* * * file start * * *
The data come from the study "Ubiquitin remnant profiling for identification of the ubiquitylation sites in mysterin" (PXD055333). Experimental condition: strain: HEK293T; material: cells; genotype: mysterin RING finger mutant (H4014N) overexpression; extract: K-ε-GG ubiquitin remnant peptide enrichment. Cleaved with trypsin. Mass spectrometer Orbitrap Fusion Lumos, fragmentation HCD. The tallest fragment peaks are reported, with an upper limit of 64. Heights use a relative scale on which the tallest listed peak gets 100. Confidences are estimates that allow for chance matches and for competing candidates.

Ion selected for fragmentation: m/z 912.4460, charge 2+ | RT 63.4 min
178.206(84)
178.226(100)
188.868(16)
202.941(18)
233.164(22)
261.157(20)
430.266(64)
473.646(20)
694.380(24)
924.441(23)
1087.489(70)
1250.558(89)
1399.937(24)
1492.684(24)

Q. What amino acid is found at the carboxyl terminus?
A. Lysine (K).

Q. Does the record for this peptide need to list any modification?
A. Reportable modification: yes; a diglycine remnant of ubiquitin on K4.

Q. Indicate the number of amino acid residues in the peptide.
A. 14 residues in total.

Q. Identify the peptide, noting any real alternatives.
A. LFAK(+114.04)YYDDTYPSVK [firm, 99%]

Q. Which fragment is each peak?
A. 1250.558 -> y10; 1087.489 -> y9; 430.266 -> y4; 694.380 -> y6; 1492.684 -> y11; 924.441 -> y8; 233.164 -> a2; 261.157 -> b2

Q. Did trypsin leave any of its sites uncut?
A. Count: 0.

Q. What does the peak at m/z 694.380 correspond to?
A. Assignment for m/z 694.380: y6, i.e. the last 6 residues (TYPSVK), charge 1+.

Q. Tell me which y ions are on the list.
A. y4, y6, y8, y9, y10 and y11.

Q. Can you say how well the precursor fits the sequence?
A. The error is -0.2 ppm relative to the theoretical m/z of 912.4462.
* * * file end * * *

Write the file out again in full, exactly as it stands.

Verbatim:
The data come from the study "Ubiquitin remnant profiling for identification of the ubiquitylation sites in mysterin" (PXD055333). Experimental condition: strain: HEK293T; material: cells; genotype: mysterin RING finger mutant (H4014N) overexpression; extract: K-ε-GG ubiquitin remnant peptide enrichment. Cleaved with trypsin. Mass spectrometer Orbitrap Fusion Lumos, fragmentation HCD. The tallest fragment peaks are reported, with an upper limit of 64. Heights use a relative scale on which the tallest listed peak gets 100. Confidences are estimates that allow for chance matches and for competing candidates.

Ion selected for fragmentation: m/z 912.4460, charge 2+ | RT 63.4 min
178.206(84)
178.226(100)
188.868(16)
202.941(18)
233.164(22)
261.157(20)
430.266(64)
473.646(20)
694.380(24)
924.441(23)
1087.489(70)
1250.558(89)
1399.937(24)
1492.684(24)

Q. What amino acid is found at the carboxyl terminus?
A. Lysine (K).

Q. Does the record for this peptide need to list any modification?
A. Reportable modification: yes; a diglycine remnant of ubiquitin on K4.

Q. Indicate the number of amino acid residues in the peptide.
A. 14 residues in total.

Q. Identify the peptide, noting any real alternatives.
A. LFAK(+114.04)YYDDTYPSVK [firm, 99%]

Q. Which fragment is each peak?
A. 1250.558 -> y10; 1087.489 -> y9; 430.266 -> y4; 694.380 -> y6; 1492.684 -> y11; 924.441 -> y8; 233.164 -> a2; 261.157 -> b2

Q. Did trypsin leave any of its sites uncut?
A. Count: 0.

Q. What does the peak at m/z 694.380 correspond to?
A. Assignment for m/z 694.380: y6, i.e. the last 6 residues (TYPSVK), charge 1+.

Q. Tell me which y ions are on the list.
A. y4, y6, y8, y9, y10 and y11.

Q. Can you say how well the precursor fits the sequence?
A. The error is -0.2 ppm relative to the theoretical m/z of 912.4462.